Why does Omicron come in so many variations?

What Exactly Is a Variant?

Viruses replicate themselves in order to spread. They frequently mutate, or change, a little bit as they go. Variant refers to a copy that differs from the original virus. Variants can occasionally appear to be very similar to the original virus. Others might clearly differ from one.

Throughout the pandemic, the coronavirus that causes COVID-19 underwent numerous changes of this nature. The World Health Organization (WHO) gives each new coronavirus variant it discovers, a name based on a Greek letter. Alpha, Delta, and Omicron are examples of note variations.

What Characteristics Can Variants Have Over the Original Virus?

According to how contagious they are, how sick they make people feel, how they react to drugs and vaccines, and whether they can spread to other people, variations can be distinguished from the original virus. (1) Comparing the Omicron variant to the original SARS-CoV-2 virus found in the Wuhan city of China, reveals that it has more than 50 mutations. About 30 of these influence the spike protein1, which the coronavirus uses to bind to and fuse with cells, by altering its amino acid composition. (2) Most vaccines are designed to attack this protein, which the virus uses to invade and control human cells. (3) A maximum of ten of these spike mutations have been present in prior variants of concern.

Why does Omicron come in so many variations?

Every virus, including SARS-CoV-2, is always evolving. Most mutations have a negligible to no impact on the capability of the virus’s to be contagious or to result in a serious illness. Viruses that undergo significant mutations are considered to belong to a different lineage (like a distinct branch of a family tree). However, viral lineages are not considered variants till it has amassed a number of distinctive mutations known to increase the virus’s capacity for transmission and/or worsening disease. This was true for the Omicron lineage of the BA lineage, also referred to as B.1.1.529 by the WHO. With its rapid expansion, Omicron now makes up nearly all of the currently sequenced genomes worldwide.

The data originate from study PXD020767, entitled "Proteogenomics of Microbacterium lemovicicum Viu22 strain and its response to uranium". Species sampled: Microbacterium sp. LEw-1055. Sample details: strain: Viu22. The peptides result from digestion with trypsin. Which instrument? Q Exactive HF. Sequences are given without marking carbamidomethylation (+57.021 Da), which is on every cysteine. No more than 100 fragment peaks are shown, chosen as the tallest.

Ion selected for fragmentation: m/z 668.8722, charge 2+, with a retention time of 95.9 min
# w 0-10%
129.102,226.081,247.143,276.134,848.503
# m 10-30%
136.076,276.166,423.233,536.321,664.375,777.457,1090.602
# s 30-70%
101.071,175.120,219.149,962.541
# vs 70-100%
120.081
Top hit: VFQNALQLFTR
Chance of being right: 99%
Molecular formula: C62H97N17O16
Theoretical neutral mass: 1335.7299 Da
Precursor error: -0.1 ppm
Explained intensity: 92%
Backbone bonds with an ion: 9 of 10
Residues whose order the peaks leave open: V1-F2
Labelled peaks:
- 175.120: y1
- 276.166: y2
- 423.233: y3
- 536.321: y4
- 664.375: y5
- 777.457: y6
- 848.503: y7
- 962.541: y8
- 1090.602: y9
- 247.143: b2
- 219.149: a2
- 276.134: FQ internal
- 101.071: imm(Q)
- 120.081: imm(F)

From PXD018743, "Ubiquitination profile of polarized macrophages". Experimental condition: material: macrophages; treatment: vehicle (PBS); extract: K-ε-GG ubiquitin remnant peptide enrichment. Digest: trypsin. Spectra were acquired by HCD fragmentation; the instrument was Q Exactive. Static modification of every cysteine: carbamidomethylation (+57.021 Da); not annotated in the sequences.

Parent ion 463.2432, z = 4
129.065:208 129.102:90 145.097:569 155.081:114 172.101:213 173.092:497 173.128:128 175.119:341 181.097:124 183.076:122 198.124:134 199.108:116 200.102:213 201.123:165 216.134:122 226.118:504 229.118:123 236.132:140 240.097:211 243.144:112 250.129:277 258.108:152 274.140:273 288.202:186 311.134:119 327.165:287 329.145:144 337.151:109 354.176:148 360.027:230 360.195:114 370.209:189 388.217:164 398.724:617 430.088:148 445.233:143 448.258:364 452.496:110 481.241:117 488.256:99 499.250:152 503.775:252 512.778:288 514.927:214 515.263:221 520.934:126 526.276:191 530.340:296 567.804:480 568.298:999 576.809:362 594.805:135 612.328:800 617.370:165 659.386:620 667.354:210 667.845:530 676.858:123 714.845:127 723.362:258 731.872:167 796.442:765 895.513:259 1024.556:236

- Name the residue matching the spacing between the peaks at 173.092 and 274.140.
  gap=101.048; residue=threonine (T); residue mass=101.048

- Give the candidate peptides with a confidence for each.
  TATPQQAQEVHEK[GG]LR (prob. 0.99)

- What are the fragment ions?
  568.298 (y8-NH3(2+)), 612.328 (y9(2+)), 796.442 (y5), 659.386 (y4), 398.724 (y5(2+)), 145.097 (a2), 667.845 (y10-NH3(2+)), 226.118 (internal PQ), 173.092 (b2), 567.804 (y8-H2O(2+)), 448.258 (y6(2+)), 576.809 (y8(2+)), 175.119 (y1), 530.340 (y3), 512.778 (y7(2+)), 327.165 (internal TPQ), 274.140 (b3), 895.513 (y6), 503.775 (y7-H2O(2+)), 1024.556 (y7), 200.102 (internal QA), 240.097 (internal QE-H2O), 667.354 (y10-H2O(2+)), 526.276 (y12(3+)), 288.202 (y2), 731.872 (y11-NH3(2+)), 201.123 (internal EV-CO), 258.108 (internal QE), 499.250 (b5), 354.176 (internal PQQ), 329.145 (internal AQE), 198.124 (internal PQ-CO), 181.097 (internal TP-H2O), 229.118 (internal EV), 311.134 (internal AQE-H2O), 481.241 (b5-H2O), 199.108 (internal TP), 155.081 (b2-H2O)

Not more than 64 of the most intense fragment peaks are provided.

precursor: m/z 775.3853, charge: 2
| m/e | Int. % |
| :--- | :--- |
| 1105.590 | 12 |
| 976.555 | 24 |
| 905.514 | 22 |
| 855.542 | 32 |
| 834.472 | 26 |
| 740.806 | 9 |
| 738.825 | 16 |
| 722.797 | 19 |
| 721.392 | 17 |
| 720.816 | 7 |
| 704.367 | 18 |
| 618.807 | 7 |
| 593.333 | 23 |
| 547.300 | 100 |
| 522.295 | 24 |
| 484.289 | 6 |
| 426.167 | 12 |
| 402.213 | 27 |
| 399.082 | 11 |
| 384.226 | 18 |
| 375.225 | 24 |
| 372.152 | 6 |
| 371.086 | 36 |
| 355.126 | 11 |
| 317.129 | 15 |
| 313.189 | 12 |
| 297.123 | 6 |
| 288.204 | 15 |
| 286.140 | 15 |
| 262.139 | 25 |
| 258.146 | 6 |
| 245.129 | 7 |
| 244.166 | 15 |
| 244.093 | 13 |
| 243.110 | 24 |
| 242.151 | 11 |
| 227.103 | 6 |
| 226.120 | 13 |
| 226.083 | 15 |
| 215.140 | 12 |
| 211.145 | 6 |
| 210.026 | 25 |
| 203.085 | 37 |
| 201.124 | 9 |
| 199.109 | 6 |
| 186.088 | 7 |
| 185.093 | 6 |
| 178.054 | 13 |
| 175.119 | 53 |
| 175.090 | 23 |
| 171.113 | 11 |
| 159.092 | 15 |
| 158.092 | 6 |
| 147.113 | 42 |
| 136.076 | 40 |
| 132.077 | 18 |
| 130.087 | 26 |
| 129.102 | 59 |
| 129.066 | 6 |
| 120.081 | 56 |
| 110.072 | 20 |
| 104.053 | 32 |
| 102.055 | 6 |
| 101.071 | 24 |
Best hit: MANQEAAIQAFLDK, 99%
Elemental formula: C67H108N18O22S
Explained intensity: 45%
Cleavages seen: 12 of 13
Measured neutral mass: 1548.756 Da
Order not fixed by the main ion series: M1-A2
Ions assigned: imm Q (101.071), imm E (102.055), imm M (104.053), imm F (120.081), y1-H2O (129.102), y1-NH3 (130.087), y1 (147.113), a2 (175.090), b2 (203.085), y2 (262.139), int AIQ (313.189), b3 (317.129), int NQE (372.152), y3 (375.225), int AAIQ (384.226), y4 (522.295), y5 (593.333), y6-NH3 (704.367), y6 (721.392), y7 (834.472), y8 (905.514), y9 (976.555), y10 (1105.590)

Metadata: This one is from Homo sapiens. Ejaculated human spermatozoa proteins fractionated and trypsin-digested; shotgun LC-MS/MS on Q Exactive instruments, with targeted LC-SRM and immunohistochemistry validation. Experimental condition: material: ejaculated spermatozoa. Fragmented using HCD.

Omicron has acquired specific mutations of its own due to the rapid spread of the species and the numerous opportunities for mutation that have resulted. These have produced a number of sub-variants or sub-lineages.

The initial two were designated BA.1 and BA.2. , BA.3, BA.1.1, BA.5, and BA.4 are now incorporated into the list as well.

Future vaccines: Aim to combat new variants

The effectiveness of coronavirus vaccines has significantly decreased the severe symptoms and mortality globally. Although, new variations are likely to emerge in the following period and they might be more deadly and contagious. To stay one step ahead, researchers are hard at work inventing different vaccines for coronavirus that prepare the immune system to fight novel variants.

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